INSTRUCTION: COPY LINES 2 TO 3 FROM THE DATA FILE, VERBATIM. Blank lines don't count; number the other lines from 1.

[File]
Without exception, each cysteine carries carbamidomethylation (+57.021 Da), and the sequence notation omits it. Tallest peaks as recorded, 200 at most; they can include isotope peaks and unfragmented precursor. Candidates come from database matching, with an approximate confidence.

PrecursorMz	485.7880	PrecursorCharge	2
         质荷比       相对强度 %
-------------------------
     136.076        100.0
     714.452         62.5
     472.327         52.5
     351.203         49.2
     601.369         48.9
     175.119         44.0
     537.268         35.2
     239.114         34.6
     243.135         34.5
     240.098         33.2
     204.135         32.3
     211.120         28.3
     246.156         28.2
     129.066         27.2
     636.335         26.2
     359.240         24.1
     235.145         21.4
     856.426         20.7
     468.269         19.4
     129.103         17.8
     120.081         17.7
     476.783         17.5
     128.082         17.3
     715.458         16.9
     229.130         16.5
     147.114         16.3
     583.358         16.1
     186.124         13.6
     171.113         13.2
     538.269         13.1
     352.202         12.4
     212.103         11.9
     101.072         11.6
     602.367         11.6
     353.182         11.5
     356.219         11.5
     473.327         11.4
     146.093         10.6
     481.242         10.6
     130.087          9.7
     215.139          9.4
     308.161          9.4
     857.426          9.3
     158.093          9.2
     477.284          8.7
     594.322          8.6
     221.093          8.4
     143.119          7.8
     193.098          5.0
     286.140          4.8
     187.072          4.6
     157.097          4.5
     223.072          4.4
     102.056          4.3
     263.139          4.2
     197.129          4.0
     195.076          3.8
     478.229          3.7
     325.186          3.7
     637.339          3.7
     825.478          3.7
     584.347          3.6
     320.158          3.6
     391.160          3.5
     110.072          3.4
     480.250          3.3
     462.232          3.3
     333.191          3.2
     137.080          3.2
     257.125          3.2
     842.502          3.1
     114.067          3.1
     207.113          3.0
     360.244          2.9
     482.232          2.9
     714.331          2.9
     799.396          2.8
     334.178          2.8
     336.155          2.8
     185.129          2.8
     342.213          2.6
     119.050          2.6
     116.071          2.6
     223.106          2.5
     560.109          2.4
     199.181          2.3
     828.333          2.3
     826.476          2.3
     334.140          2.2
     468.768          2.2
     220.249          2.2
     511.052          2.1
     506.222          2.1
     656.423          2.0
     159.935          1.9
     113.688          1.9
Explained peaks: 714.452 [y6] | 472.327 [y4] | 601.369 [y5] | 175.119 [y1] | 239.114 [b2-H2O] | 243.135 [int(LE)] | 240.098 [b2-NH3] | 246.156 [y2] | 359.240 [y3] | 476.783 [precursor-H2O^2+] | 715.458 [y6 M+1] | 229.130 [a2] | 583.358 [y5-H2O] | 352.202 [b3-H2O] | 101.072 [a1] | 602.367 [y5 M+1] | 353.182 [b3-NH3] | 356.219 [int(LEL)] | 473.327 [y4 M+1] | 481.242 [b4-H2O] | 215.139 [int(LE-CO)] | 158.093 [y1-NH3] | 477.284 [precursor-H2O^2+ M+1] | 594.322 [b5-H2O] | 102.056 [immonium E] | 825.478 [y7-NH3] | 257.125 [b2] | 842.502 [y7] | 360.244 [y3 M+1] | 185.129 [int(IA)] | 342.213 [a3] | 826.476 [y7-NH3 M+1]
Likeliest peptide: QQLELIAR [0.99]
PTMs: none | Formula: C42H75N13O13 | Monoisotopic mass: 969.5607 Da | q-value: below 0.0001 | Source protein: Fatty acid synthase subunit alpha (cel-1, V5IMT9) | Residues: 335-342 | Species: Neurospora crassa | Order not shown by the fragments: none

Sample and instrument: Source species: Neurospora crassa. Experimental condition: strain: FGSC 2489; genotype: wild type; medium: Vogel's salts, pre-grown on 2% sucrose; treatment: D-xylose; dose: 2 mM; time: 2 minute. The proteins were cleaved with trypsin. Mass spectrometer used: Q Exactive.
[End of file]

PrecursorMz	485.7880	PrecursorCharge	2
         质荷比       相对强度 %